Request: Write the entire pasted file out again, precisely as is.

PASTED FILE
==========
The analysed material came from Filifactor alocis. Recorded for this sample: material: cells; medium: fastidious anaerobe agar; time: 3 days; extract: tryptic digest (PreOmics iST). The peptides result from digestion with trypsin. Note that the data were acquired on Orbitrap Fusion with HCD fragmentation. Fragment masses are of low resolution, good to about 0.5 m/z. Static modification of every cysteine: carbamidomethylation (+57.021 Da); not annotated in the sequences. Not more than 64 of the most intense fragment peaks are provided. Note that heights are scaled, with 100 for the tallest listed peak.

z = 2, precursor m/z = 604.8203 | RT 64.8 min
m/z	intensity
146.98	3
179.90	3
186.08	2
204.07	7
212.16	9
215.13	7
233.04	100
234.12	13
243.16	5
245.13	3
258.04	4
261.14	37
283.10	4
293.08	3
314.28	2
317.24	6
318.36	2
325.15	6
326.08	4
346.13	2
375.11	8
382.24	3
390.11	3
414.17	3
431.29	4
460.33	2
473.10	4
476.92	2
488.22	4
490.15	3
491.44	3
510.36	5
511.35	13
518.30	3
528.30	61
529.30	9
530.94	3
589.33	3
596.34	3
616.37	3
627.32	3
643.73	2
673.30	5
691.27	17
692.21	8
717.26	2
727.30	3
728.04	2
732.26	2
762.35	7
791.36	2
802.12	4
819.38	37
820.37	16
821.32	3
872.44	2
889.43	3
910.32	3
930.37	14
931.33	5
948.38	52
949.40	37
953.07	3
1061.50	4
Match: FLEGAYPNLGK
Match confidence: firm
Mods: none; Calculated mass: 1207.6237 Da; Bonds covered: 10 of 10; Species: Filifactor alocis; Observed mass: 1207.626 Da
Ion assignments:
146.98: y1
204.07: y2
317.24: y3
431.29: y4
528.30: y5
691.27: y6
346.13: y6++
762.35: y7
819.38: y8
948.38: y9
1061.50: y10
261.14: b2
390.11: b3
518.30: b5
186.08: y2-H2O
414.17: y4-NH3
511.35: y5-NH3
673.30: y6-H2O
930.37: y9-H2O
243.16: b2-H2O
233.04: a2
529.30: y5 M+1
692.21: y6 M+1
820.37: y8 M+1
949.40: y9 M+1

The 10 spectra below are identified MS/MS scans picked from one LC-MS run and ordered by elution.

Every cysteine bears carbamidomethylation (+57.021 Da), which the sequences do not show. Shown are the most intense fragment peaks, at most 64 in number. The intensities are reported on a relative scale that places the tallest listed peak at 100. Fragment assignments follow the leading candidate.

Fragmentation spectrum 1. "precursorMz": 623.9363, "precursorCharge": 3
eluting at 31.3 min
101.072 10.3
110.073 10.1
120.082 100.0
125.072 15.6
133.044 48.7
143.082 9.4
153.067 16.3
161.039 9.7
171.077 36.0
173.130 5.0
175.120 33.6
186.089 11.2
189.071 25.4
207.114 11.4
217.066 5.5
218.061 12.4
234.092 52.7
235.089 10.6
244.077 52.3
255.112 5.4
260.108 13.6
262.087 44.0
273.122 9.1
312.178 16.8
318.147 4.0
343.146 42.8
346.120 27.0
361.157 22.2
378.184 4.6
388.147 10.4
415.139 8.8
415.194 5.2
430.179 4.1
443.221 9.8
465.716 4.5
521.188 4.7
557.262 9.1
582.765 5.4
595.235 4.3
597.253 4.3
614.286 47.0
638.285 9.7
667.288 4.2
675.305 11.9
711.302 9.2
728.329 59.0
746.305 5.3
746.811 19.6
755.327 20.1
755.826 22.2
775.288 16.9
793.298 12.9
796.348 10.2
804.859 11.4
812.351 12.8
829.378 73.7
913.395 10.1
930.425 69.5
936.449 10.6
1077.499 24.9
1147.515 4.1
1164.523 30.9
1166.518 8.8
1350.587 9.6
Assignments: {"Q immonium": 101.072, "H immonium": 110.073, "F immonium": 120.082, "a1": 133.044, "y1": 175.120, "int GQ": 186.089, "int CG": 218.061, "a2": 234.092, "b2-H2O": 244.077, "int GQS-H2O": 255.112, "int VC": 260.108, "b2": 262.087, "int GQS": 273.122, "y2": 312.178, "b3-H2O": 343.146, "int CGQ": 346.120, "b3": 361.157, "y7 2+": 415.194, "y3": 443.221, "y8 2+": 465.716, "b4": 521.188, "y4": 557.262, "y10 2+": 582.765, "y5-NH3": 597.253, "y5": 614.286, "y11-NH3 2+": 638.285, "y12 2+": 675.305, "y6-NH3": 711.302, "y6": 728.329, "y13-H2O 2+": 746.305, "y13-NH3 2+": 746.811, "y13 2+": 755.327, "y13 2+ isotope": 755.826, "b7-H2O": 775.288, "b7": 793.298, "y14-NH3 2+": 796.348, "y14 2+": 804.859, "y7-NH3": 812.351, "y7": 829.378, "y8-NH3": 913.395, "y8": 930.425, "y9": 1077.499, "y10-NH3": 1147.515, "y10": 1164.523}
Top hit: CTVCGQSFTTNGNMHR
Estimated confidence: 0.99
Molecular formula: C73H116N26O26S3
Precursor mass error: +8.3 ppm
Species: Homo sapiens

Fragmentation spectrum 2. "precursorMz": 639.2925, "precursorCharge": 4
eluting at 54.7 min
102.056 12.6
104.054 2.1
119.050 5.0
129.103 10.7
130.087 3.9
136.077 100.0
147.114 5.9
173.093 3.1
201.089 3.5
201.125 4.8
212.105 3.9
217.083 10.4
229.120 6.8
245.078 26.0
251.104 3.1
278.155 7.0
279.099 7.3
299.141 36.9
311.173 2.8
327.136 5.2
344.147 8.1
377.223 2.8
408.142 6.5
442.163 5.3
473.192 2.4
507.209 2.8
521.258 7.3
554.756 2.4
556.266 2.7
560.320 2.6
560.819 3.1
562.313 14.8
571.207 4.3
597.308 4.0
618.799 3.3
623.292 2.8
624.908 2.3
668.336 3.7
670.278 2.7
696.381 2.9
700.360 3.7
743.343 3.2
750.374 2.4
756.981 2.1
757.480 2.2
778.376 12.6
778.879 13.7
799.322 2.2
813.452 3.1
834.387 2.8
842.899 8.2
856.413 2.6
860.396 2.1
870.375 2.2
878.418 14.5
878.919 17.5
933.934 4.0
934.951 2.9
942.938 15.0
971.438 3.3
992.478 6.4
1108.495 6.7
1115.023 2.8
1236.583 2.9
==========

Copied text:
The analysed material came from Filifactor alocis. Recorded for this sample: material: cells; medium: fastidious anaerobe agar; time: 3 days; extract: tryptic digest (PreOmics iST). The peptides result from digestion with trypsin. Note that the data were acquired on Orbitrap Fusion with HCD fragmentation. Fragment masses are of low resolution, good to about 0.5 m/z. Static modification of every cysteine: carbamidomethylation (+57.021 Da); not annotated in the sequences. Not more than 64 of the most intense fragment peaks are provided. Note that heights are scaled, with 100 for the tallest listed peak.

z = 2, precursor m/z = 604.8203 | RT 64.8 min
m/z	intensity
146.98	3
179.90	3
186.08	2
204.07	7
212.16	9
215.13	7
233.04	100
234.12	13
243.16	5
245.13	3
258.04	4
261.14	37
283.10	4
293.08	3
314.28	2
317.24	6
318.36	2
325.15	6
326.08	4
346.13	2
375.11	8
382.24	3
390.11	3
414.17	3
431.29	4
460.33	2
473.10	4
476.92	2
488.22	4
490.15	3
491.44	3
510.36	5
511.35	13
518.30	3
528.30	61
529.30	9
530.94	3
589.33	3
596.34	3
616.37	3
627.32	3
643.73	2
673.30	5
691.27	17
692.21	8
717.26	2
727.30	3
728.04	2
732.26	2
762.35	7
791.36	2
802.12	4
819.38	37
820.37	16
821.32	3
872.44	2
889.43	3
910.32	3
930.37	14
931.33	5
948.38	52
949.40	37
953.07	3
1061.50	4
Match: FLEGAYPNLGK
Match confidence: firm
Mods: none; Calculated mass: 1207.6237 Da; Bonds covered: 10 of 10; Species: Filifactor alocis; Observed mass: 1207.626 Da
Ion assignments:
146.98: y1
204.07: y2
317.24: y3
431.29: y4
528.30: y5
691.27: y6
346.13: y6++
762.35: y7
819.38: y8
948.38: y9
1061.50: y10
261.14: b2
390.11: b3
518.30: b5
186.08: y2-H2O
414.17: y4-NH3
511.35: y5-NH3
673.30: y6-H2O
930.37: y9-H2O
243.16: b2-H2O
233.04: a2
529.30: y5 M+1
692.21: y6 M+1
820.37: y8 M+1
949.40: y9 M+1

The 10 spectra below are identified MS/MS scans picked from one LC-MS run and ordered by elution.

Every cysteine bears carbamidomethylation (+57.021 Da), which the sequences do not show. Shown are the most intense fragment peaks, at most 64 in number. The intensities are reported on a relative scale that places the tallest listed peak at 100. Fragment assignments follow the leading candidate.

Fragmentation spectrum 1. "precursorMz": 623.9363, "precursorCharge": 3
eluting at 31.3 min
101.072 10.3
110.073 10.1
120.082 100.0
125.072 15.6
133.044 48.7
143.082 9.4
153.067 16.3
161.039 9.7
171.077 36.0
173.130 5.0
175.120 33.6
186.089 11.2
189.071 25.4
207.114 11.4
217.066 5.5
218.061 12.4
234.092 52.7
235.089 10.6
244.077 52.3
255.112 5.4
260.108 13.6
262.087 44.0
273.122 9.1
312.178 16.8
318.147 4.0
343.146 42.8
346.120 27.0
361.157 22.2
378.184 4.6
388.147 10.4
415.139 8.8
415.194 5.2
430.179 4.1
443.221 9.8
465.716 4.5
521.188 4.7
557.262 9.1
582.765 5.4
595.235 4.3
597.253 4.3
614.286 47.0
638.285 9.7
667.288 4.2
675.305 11.9
711.302 9.2
728.329 59.0
746.305 5.3
746.811 19.6
755.327 20.1
755.826 22.2
775.288 16.9
793.298 12.9
796.348 10.2
804.859 11.4
812.351 12.8
829.378 73.7
913.395 10.1
930.425 69.5
936.449 10.6
1077.499 24.9
1147.515 4.1
1164.523 30.9
1166.518 8.8
1350.587 9.6
Assignments: {"Q immonium": 101.072, "H immonium": 110.073, "F immonium": 120.082, "a1": 133.044, "y1": 175.120, "int GQ": 186.089, "int CG": 218.061, "a2": 234.092, "b2-H2O": 244.077, "int GQS-H2O": 255.112, "int VC": 260.108, "b2": 262.087, "int GQS": 273.122, "y2": 312.178, "b3-H2O": 343.146, "int CGQ": 346.120, "b3": 361.157, "y7 2+": 415.194, "y3": 443.221, "y8 2+": 465.716, "b4": 521.188, "y4": 557.262, "y10 2+": 582.765, "y5-NH3": 597.253, "y5": 614.286, "y11-NH3 2+": 638.285, "y12 2+": 675.305, "y6-NH3": 711.302, "y6": 728.329, "y13-H2O 2+": 746.305, "y13-NH3 2+": 746.811, "y13 2+": 755.327, "y13 2+ isotope": 755.826, "b7-H2O": 775.288, "b7": 793.298, "y14-NH3 2+": 796.348, "y14 2+": 804.859, "y7-NH3": 812.351, "y7": 829.378, "y8-NH3": 913.395, "y8": 930.425, "y9": 1077.499, "y10-NH3": 1147.515, "y10": 1164.523}
Top hit: CTVCGQSFTTNGNMHR
Estimated confidence: 0.99
Molecular formula: C73H116N26O26S3
Precursor mass error: +8.3 ppm
Species: Homo sapiens

Fragmentation spectrum 2. "precursorMz": 639.2925, "precursorCharge": 4
eluting at 54.7 min
102.056 12.6
104.054 2.1
119.050 5.0
129.103 10.7
130.087 3.9
136.077 100.0
147.114 5.9
173.093 3.1
201.089 3.5
201.125 4.8
212.105 3.9
217.083 10.4
229.120 6.8
245.078 26.0
251.104 3.1
278.155 7.0
279.099 7.3
299.141 36.9
311.173 2.8
327.136 5.2
344.147 8.1
377.223 2.8
408.142 6.5
442.163 5.3
473.192 2.4
507.209 2.8
521.258 7.3
554.756 2.4
556.266 2.7
560.320 2.6
560.819 3.1
562.313 14.8
571.207 4.3
597.308 4.0
618.799 3.3
623.292 2.8
624.908 2.3
668.336 3.7
670.278 2.7
696.381 2.9
700.360 3.7
743.343 3.2
750.374 2.4
756.981 2.1
757.480 2.2
778.376 12.6
778.879 13.7
799.322 2.2
813.452 3.1
834.387 2.8
842.899 8.2
856.413 2.6
860.396 2.1
870.375 2.2
878.418 14.5
878.919 17.5
933.934 4.0
934.951 2.9
942.938 15.0
971.438 3.3
992.478 6.4
1108.495 6.7
1115.023 2.8
1236.583 2.9